guest article by Craig Weatherby
Rather than self-esteem, “self-compassion” may enhance health and ability to limit food intake.
We were intrigued by the implications of a new body of research summarized by New York Times health correspondent Tara Parker-Pope in her “Well” blog.
As she wrote, “… giving ourselves a break and accepting our imperfections may be the first step toward better health … self-compassion can even influence how much we eat …”
Her article focused on research by Kristin Neff, Ph.D., of the University of Texas, and summarized a controlled trial from Wake Forest University, which found that planting self-forgiving notions in the minds of female college students reduced their junk-food consumption.
Prompted by Parker-Pope’s blog post, we searched the literature, and uncovered additional relevant research published four years ago by Duke University researchers (Leary MR et al. 2007).
The Duke team investigated the thinking and emotional processes by which people with self-compassionate attitudes deal with unpleasant life events.
(The term “self-compassion” refers to people who forgive their own shortcomings, and tend not to beat up on themselves.)
The five Duke studies grouped participants’ according to their attitudes toward themselves, then evaluated their behavior in various contexts:
- Reports on negative events in their daily lives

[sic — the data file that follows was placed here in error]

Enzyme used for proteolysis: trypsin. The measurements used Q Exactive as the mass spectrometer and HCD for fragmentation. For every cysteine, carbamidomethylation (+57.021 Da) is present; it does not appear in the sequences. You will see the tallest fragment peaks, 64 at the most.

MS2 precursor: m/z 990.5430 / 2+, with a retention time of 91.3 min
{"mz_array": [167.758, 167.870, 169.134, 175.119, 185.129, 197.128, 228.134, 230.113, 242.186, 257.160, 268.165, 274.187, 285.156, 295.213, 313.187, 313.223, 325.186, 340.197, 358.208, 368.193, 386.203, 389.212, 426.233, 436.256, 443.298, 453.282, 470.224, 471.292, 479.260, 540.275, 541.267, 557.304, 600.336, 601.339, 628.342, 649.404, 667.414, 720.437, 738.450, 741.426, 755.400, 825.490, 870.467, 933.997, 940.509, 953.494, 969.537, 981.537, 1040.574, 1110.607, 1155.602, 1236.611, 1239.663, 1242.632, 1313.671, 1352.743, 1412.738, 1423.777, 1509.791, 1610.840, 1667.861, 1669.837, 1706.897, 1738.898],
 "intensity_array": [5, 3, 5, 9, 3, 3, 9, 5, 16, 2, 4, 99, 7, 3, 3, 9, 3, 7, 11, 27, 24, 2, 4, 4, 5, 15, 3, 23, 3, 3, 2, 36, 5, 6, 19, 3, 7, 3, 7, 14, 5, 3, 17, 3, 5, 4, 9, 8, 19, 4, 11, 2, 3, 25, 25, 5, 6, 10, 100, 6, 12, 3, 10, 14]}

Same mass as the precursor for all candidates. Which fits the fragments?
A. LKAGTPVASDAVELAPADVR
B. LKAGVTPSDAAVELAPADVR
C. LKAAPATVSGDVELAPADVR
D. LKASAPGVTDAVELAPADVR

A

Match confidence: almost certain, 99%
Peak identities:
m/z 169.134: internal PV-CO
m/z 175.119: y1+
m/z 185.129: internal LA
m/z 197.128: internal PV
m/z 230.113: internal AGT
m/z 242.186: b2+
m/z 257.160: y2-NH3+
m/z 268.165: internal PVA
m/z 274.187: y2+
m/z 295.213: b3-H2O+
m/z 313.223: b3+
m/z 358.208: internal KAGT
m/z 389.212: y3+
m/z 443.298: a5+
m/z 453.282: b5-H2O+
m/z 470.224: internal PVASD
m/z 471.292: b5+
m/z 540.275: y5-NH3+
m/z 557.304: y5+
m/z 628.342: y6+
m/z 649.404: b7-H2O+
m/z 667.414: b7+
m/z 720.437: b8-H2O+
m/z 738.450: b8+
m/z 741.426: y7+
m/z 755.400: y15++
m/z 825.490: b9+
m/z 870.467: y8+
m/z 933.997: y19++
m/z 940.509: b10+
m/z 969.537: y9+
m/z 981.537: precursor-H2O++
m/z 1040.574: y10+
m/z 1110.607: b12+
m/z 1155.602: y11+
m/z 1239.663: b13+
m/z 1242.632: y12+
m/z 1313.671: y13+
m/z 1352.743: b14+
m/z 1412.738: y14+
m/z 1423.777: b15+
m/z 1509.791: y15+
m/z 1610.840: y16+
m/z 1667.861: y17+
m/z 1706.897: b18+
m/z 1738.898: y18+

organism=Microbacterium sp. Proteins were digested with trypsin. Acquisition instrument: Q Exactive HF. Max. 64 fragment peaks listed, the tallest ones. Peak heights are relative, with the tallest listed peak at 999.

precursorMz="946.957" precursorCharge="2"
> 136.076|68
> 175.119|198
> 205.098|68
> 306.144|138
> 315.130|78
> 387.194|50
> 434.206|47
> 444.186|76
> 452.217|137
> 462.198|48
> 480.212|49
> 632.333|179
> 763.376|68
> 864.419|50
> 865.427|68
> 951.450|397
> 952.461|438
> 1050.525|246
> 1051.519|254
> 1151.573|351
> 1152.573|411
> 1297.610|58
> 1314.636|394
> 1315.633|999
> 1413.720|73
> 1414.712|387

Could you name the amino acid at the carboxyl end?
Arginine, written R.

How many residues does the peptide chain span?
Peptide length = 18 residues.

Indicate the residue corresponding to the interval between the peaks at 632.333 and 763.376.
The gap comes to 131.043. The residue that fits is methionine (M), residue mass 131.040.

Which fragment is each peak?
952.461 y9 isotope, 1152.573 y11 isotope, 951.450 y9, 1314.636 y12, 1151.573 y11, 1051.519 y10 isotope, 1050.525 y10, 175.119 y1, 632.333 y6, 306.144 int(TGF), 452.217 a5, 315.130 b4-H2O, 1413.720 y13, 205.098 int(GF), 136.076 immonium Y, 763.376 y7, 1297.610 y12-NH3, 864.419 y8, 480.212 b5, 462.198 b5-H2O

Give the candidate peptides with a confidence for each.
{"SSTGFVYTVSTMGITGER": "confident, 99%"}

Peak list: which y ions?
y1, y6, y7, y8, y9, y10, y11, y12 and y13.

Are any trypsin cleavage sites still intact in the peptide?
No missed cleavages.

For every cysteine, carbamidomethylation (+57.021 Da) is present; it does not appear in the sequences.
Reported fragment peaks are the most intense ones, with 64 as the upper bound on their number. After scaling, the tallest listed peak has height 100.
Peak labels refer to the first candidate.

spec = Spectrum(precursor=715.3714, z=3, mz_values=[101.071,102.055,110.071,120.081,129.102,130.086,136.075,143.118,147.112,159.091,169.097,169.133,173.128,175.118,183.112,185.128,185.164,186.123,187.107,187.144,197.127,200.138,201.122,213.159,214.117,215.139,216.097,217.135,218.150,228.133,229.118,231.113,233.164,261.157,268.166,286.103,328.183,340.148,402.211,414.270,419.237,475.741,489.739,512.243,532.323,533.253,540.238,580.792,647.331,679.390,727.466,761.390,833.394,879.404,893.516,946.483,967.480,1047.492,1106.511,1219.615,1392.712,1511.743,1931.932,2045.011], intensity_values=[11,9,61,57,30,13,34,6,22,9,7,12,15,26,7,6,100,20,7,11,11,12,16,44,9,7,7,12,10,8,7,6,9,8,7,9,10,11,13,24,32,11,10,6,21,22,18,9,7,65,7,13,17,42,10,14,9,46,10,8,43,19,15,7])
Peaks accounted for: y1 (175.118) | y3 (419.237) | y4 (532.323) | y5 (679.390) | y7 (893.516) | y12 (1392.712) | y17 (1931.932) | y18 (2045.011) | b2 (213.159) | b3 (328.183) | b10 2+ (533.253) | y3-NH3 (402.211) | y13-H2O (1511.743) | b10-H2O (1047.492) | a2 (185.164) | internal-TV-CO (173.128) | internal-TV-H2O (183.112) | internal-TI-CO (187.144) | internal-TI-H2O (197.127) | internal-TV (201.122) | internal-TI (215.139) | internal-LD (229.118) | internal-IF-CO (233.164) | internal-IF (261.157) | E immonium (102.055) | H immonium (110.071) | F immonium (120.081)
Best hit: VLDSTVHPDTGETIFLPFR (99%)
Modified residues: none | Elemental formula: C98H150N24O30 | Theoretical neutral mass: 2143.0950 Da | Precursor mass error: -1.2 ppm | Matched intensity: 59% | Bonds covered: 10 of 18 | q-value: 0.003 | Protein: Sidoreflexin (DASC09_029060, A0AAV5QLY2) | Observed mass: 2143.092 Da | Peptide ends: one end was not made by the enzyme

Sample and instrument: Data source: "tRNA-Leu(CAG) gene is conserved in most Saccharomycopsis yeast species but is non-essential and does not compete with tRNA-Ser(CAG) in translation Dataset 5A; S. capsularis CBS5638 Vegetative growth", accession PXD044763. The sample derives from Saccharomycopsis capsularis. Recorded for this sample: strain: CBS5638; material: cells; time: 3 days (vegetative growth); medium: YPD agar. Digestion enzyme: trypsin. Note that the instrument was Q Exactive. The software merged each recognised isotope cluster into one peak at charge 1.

- Responses to hypothetical scenarios
- Reactions to interpersonal feedback
- Rating their or others’ videotaped performances in an awkward situation
- Reflecting on negative personal experiences
The results showed that people with self-compassionate attitudes had resilient reactions to negative events that buffered them against negative self-feelings when imagining distressing social events.
When notions of self-compassion were planted in the minds of participants who ranked low in self-esteem, this intervention seemed to moderate negative emotions in response to ambivalent feedback from other people.
People who ranked low in self-compassion undervalued their videotaped performances, compared with the perceptions of those performances by objective observers.
Finally, when people were unknowingly nudged toward having a more self-compassionate perspective, they were more likely to acknowledge their role in negative events without feeling overwhelmed with negative emotions.
The Duke team concluded that feeling kindly toward yourself is more psychologically beneficial than holding yourself in high regard:
“In general, these studies suggest that self-compassion attenuates people’s reactions to negative events in ways that are distinct from and, in some cases, more beneficial than self-esteem.”